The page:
Businesses that fail to consider tax considerations also risk value erosion — two-thirds of those surveyed say lack of preparation in dealing with tax risk eroded value in their last divestment. To minimize tax exposure on the deal, companies must also consider country-by-country requirements. Forty-five percent of companies say they expect increased tax challenges in their future divestment process.

  • Always be “divestment-ready.” A well-defined portfolio strategy, coupled with the right resources and expertise, can provide confidence in the ability to act when the time is right.
  • Make tax a top consideration. Tax complexity can add time and erode value if not sufficiently addressed early in the sale process.

Waiting too long to act

63%

of companies say they held onto assets too long.

How to plan for the next wave of buyers

Sellers are also facing a significant gap in what they think their business is worth and what buyers are willing to spend. More than two-thirds of companies report a price gap greater than 20%; last year only a quarter of companies said the same.

This means it is increasingly necessary for sellers to present a well thought out, credible value story that addresses buyers’ needs through supporting data and advanced analytics. There is often a disconnect between buyers and sellers around the value story that leads to valuation disparities. Those divesting frequently value assets through a combination of business improvements and projected earnings power, while buyers may calibrate against historical earnings to discount for short-term risks. 

Another way to enhance divestment value is to present a stand-alone operating model for the business. Sellers that do this are twice as likely to achieve a higher price and secure their deal faster than those choosing not to do so. Private equity buyers are more likely to require a stand-alone operating model to have confidence the business is ready for separation. Further, sector convergence requires sellers to identify business synergies and demonstrate business alignment to cross-industry buyers.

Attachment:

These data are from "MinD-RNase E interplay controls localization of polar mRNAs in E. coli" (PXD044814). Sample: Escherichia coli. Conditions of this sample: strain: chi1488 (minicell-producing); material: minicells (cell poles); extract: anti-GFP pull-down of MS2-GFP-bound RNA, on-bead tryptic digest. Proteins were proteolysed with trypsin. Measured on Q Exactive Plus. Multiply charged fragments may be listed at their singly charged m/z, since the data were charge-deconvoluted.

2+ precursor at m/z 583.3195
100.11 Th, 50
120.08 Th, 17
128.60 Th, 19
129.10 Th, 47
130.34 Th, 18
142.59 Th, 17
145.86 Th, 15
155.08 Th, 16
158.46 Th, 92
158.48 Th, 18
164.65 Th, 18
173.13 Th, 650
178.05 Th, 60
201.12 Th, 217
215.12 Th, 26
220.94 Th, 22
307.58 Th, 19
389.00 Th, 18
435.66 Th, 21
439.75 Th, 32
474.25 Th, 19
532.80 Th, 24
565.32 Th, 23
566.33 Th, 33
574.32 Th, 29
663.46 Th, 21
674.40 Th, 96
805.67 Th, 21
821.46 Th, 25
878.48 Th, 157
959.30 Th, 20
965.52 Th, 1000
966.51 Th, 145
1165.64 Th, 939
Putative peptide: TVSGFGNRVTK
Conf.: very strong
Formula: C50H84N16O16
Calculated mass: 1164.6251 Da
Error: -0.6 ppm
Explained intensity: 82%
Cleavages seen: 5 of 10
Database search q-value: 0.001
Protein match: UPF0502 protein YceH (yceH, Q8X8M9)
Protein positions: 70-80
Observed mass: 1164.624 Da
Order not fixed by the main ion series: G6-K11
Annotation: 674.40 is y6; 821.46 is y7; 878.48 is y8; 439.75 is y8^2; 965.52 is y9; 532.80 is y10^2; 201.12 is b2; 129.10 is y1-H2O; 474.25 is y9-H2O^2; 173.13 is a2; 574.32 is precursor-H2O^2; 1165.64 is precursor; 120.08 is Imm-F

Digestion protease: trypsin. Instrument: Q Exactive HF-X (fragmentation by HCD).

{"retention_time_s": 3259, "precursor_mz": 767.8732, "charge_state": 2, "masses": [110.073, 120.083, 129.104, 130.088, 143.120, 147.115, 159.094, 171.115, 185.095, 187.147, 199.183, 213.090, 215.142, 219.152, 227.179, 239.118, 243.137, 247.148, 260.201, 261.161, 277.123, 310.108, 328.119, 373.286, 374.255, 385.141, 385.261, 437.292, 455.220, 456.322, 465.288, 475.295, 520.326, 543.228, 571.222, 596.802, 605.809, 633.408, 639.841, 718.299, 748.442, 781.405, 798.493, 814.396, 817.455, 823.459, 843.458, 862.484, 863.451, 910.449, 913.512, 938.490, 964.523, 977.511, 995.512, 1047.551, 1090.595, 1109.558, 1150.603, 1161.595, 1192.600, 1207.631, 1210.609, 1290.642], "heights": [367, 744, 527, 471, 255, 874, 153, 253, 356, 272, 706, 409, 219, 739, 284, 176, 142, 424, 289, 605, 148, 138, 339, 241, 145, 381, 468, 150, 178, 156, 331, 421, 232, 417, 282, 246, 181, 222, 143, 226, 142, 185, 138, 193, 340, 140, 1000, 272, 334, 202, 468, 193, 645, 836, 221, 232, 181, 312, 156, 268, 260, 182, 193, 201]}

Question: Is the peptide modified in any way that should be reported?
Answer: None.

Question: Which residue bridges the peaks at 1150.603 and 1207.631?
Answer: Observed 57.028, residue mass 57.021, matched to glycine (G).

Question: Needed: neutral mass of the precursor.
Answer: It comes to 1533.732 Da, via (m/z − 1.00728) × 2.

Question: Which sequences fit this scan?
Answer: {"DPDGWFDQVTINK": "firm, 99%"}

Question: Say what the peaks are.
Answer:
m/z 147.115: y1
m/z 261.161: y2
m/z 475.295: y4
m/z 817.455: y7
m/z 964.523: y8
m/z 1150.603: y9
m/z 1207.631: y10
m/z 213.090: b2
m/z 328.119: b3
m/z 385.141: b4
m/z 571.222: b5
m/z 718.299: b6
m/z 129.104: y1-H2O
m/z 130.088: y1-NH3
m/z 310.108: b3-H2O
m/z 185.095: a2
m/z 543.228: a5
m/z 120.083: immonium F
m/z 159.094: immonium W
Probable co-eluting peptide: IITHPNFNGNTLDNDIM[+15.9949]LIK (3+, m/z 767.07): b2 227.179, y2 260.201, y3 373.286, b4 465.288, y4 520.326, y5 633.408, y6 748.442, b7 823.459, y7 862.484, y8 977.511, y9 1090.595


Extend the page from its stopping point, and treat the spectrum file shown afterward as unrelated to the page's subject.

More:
With record levels of capital to be deployed, PE is actively pursuing quality assets and increasing competitive tension in the sales process. Although 74% of sellers say that the increased time required for private equity diligence requests are a challenge, 38% state that working with a private equity buyer led to a rise in purchase price. 

Four ways to maximize divestment value
  • Always be “divestment-ready.” A well-defined portfolio strategy, coupled with the right resources and expertise, can provide confidence in the ability to act when the time is right.
  • Make tax a top consideration. Tax complexity can add time and erode value if not sufficiently addressed early in the sale process.
  • Present a stand-alone operating model — especially to PE buyers.
  • Articulate a clear value story around growth opportunities, capital requirements, the management team and the overall business going forward.

Different perspectives

68%

of companies say they see more than a 20% price gap between buyer and seller expectations.

How to reposition for a different future

Despite some challenges – and ongoing global geopolitical and economic uncertainty – the deal environment continues to look promising, resilient and competitive.

By taking the critical steps to prepare a business for sale, and addressing considerations from a widening pool of buyers, companies can improve divestment outcomes.

In achieving more successful divestments, sellers can accelerate their pace of transformation, reposition the remaining business for future growth and, ultimately, drive value for shareholders, employees and their wider communities.

Summary

The intent to divest is near a record high, with companies worldwide using divestment as a strategic tool to reposition themselves for growth. Despite uncertain macroeconomic and geopolitical conditions, organizations are experiencing a favorable deal market. With the right strategic and operational approach, companies can look to the next wave of private equity, cross-sector and corporate buyers to maintain a competitive bidding process and maximize deal value. Read the full Global Corporate Divestment Study (pdf).

About this article

By

Paul Hammes

EY Global Transaction Diligence and Divestiture Advisory Services Leader

Leader in transformational global divestitures. Catalyst for profitable growth. Innovator. Value driver. Passionate about diversity in business. Husband. Father.